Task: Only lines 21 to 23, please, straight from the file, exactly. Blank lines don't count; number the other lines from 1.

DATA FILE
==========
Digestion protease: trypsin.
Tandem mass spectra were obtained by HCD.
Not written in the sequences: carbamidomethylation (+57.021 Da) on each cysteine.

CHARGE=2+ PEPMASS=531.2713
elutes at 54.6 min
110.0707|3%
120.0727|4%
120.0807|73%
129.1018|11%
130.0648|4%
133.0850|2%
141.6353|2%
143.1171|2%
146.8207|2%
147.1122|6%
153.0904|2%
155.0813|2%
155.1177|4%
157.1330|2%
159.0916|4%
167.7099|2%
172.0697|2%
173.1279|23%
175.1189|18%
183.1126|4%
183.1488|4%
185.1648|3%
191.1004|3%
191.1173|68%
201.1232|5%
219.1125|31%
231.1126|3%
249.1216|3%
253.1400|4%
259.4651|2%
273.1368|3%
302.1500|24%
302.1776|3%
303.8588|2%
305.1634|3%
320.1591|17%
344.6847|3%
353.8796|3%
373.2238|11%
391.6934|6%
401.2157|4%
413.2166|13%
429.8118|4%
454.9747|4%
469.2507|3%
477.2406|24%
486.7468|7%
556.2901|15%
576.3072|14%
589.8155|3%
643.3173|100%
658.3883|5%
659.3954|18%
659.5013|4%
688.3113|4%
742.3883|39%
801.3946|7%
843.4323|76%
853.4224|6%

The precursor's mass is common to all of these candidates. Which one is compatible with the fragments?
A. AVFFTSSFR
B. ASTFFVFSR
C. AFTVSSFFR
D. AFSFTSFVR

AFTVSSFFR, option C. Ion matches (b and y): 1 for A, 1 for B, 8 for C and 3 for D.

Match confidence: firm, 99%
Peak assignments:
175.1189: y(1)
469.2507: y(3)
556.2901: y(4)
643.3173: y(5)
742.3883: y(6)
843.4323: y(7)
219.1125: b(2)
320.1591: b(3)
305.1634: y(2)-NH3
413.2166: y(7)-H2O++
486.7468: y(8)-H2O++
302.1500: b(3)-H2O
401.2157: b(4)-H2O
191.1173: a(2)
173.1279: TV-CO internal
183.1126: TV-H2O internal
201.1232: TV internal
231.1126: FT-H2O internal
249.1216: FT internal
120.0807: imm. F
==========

167.7099|2%
172.0697|2%
173.1279|23%